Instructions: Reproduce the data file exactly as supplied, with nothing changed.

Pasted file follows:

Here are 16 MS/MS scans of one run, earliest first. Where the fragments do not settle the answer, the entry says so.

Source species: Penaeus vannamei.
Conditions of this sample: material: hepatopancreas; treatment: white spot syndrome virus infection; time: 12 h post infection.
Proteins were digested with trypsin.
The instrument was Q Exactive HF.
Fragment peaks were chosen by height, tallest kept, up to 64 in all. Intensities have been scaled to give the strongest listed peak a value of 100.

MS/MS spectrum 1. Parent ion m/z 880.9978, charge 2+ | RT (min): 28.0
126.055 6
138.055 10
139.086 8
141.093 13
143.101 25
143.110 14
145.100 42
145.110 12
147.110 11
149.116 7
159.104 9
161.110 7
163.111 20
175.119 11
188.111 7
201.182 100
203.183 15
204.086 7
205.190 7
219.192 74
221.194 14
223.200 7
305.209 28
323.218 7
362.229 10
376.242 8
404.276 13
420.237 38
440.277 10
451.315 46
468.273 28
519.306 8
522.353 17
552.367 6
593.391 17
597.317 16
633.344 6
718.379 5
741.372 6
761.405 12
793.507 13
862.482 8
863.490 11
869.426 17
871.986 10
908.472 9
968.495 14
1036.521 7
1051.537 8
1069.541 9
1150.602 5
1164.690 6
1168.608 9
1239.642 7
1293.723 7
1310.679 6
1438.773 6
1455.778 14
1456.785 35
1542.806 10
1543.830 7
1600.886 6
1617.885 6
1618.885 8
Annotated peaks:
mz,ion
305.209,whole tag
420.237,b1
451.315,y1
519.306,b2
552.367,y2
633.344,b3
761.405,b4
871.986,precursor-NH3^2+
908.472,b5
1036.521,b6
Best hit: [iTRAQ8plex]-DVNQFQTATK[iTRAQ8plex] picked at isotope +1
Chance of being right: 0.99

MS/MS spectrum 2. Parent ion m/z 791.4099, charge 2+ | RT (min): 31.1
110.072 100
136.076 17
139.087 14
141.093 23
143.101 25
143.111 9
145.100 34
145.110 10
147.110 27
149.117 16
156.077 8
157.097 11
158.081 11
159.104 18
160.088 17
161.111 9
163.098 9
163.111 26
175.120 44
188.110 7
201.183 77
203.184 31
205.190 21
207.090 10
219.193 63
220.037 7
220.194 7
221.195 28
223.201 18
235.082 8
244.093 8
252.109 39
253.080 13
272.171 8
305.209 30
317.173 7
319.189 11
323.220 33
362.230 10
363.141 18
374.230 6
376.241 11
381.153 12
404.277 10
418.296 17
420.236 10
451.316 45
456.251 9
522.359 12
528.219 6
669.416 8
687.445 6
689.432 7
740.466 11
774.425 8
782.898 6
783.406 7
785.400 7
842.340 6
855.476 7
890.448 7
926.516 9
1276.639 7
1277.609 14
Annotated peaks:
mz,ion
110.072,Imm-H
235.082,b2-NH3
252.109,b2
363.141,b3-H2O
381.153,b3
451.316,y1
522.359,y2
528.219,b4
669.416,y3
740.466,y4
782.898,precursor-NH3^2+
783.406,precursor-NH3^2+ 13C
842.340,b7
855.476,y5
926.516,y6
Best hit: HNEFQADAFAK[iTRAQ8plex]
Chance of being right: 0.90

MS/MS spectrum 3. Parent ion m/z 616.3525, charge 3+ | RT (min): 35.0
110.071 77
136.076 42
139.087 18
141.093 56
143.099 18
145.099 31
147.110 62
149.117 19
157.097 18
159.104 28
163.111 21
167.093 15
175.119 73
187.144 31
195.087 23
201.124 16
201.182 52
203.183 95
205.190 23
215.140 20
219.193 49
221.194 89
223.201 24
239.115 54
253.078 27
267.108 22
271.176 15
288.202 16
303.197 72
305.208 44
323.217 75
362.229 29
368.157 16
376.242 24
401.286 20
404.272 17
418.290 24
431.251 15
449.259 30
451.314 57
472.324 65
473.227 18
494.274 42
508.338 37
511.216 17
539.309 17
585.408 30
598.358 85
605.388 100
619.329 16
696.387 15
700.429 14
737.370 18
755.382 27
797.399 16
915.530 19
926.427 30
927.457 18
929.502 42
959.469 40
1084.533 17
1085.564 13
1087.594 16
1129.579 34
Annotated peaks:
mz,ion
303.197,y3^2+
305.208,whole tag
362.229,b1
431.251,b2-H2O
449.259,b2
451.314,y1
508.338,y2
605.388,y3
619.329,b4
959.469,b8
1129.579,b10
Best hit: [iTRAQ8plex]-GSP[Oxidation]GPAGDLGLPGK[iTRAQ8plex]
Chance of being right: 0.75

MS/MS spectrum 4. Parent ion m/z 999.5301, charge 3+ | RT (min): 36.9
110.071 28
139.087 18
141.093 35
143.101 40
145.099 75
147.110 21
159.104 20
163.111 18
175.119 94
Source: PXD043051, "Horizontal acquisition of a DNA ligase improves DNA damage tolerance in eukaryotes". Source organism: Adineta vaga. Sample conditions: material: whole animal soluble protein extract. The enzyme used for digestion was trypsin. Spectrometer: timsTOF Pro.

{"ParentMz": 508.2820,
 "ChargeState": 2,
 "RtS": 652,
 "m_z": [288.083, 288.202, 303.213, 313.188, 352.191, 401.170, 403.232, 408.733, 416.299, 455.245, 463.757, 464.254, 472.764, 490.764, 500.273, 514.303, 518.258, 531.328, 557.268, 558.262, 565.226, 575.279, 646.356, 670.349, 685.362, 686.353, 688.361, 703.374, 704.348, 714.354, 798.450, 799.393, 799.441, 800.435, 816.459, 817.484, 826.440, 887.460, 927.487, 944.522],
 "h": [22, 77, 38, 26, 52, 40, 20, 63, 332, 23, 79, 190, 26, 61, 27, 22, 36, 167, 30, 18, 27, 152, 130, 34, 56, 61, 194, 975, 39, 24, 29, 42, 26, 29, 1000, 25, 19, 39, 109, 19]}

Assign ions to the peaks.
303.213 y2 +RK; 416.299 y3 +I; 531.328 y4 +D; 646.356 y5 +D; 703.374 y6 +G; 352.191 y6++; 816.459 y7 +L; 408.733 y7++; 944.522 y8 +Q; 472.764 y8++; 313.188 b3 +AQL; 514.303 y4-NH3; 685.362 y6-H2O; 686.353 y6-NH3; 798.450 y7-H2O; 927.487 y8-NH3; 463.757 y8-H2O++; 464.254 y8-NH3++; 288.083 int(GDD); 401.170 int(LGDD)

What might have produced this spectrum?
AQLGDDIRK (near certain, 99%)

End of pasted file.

Here are 16 MS/MS scans of one run, earliest first. Where the fragments do not settle the answer, the entry says so.

Source species: Penaeus vannamei.
Conditions of this sample: material: hepatopancreas; treatment: white spot syndrome virus infection; time: 12 h post infection.
Proteins were digested with trypsin.
The instrument was Q Exactive HF.
Fragment peaks were chosen by height, tallest kept, up to 64 in all. Intensities have been scaled to give the strongest listed peak a value of 100.

MS/MS spectrum 1. Parent ion m/z 880.9978, charge 2+ | RT (min): 28.0
126.055 6
138.055 10
139.086 8
141.093 13
143.101 25
143.110 14
145.100 42
145.110 12
147.110 11
149.116 7
159.104 9
161.110 7
163.111 20
175.119 11
188.111 7
201.182 100
203.183 15
204.086 7
205.190 7
219.192 74
221.194 14
223.200 7
305.209 28
323.218 7
362.229 10
376.242 8
404.276 13
420.237 38
440.277 10
451.315 46
468.273 28
519.306 8
522.353 17
552.367 6
593.391 17
597.317 16
633.344 6
718.379 5
741.372 6
761.405 12
793.507 13
862.482 8
863.490 11
869.426 17
871.986 10
908.472 9
968.495 14
1036.521 7
1051.537 8
1069.541 9
1150.602 5
1164.690 6
1168.608 9
1239.642 7
1293.723 7
1310.679 6
1438.773 6
1455.778 14
1456.785 35
1542.806 10
1543.830 7
1600.886 6
1617.885 6
1618.885 8
Annotated peaks:
mz,ion
305.209,whole tag
420.237,b1
451.315,y1
519.306,b2
552.367,y2
633.344,b3
761.405,b4
871.986,precursor-NH3^2+
908.472,b5
1036.521,b6
Best hit: [iTRAQ8plex]-DVNQFQTATK[iTRAQ8plex] picked at isotope +1
Chance of being right: 0.99

MS/MS spectrum 2. Parent ion m/z 791.4099, charge 2+ | RT (min): 31.1
110.072 100
136.076 17
139.087 14
141.093 23
143.101 25
143.111 9
145.100 34
145.110 10
147.110 27
149.117 16
156.077 8
157.097 11
158.081 11
159.104 18
160.088 17
161.111 9
163.098 9
163.111 26
175.120 44
188.110 7
201.183 77
203.184 31
205.190 21
207.090 10
219.193 63
220.037 7
220.194 7
221.195 28
223.201 18
235.082 8
244.093 8
252.109 39
253.080 13
272.171 8
305.209 30
317.173 7
319.189 11
323.220 33
362.230 10
363.141 18
374.230 6
376.241 11
381.153 12
404.277 10
418.296 17
420.236 10
451.316 45
456.251 9
522.359 12
528.219 6
669.416 8
687.445 6
689.432 7
740.466 11
774.425 8
782.898 6
783.406 7
785.400 7
842.340 6
855.476 7
890.448 7
926.516 9
1276.639 7
1277.609 14
Annotated peaks:
mz,ion
110.072,Imm-H
235.082,b2-NH3
252.109,b2
363.141,b3-H2O
381.153,b3
451.316,y1
522.359,y2
528.219,b4
669.416,y3
740.466,y4
782.898,precursor-NH3^2+
783.406,precursor-NH3^2+ 13C
842.340,b7
855.476,y5
926.516,y6
Best hit: HNEFQADAFAK[iTRAQ8plex]
Chance of being right: 0.90

MS/MS spectrum 3. Parent ion m/z 616.3525, charge 3+ | RT (min): 35.0
110.071 77
136.076 42
139.087 18
141.093 56
143.099 18
145.099 31
147.110 62
149.117 19
157.097 18
159.104 28
163.111 21
167.093 15
175.119 73
187.144 31
195.087 23
201.124 16
201.182 52
203.183 95
205.190 23
215.140 20
219.193 49
221.194 89
223.201 24
239.115 54
253.078 27
267.108 22
271.176 15
288.202 16
303.197 72
305.208 44
323.217 75
362.229 29
368.157 16
376.242 24
401.286 20
404.272 17
418.290 24
431.251 15
449.259 30
451.314 57
472.324 65
473.227 18
494.274 42
508.338 37
511.216 17
539.309 17
585.408 30
598.358 85
605.388 100
619.329 16
696.387 15
700.429 14
737.370 18
755.382 27
797.399 16
915.530 19
926.427 30
927.457 18
929.502 42
959.469 40
1084.533 17
1085.564 13
1087.594 16
1129.579 34
Annotated peaks:
mz,ion
303.197,y3^2+
305.208,whole tag
362.229,b1
431.251,b2-H2O
449.259,b2
451.314,y1
508.338,y2
605.388,y3
619.329,b4
959.469,b8
1129.579,b10
Best hit: [iTRAQ8plex]-GSP[Oxidation]GPAGDLGLPGK[iTRAQ8plex]
Chance of being right: 0.75

MS/MS spectrum 4. Parent ion m/z 999.5301, charge 3+ | RT (min): 36.9
110.071 28
139.087 18
141.093 35
143.101 40
145.099 75
147.110 21
159.104 20
163.111 18
175.119 94
Source: PXD043051, "Horizontal acquisition of a DNA ligase improves DNA damage tolerance in eukaryotes". Source organism: Adineta vaga. Sample conditions: material: whole animal soluble protein extract. The enzyme used for digestion was trypsin. Spectrometer: timsTOF Pro.

{"ParentMz": 508.2820,
 "ChargeState": 2,
 "RtS": 652,
 "m_z": [288.083, 288.202, 303.213, 313.188, 352.191, 401.170, 403.232, 408.733, 416.299, 455.245, 463.757, 464.254, 472.764, 490.764, 500.273, 514.303, 518.258, 531.328, 557.268, 558.262, 565.226, 575.279, 646.356, 670.349, 685.362, 686.353, 688.361, 703.374, 704.348, 714.354, 798.450, 799.393, 799.441, 800.435, 816.459, 817.484, 826.440, 887.460, 927.487, 944.522],
 "h": [22, 77, 38, 26, 52, 40, 20, 63, 332, 23, 79, 190, 26, 61, 27, 22, 36, 167, 30, 18, 27, 152, 130, 34, 56, 61, 194, 975, 39, 24, 29, 42, 26, 29, 1000, 25, 19, 39, 109, 19]}

Assign ions to the peaks.
303.213 y2 +RK; 416.299 y3 +I; 531.328 y4 +D; 646.356 y5 +D; 703.374 y6 +G; 352.191 y6++; 816.459 y7 +L; 408.733 y7++; 944.522 y8 +Q; 472.764 y8++; 313.188 b3 +AQL; 514.303 y4-NH3; 685.362 y6-H2O; 686.353 y6-NH3; 798.450 y7-H2O; 927.487 y8-NH3; 463.757 y8-H2O++; 464.254 y8-NH3++; 288.083 int(GDD); 401.170 int(LGDD)

What might have produced this spectrum?
AQLGDDIRK (near certain, 99%)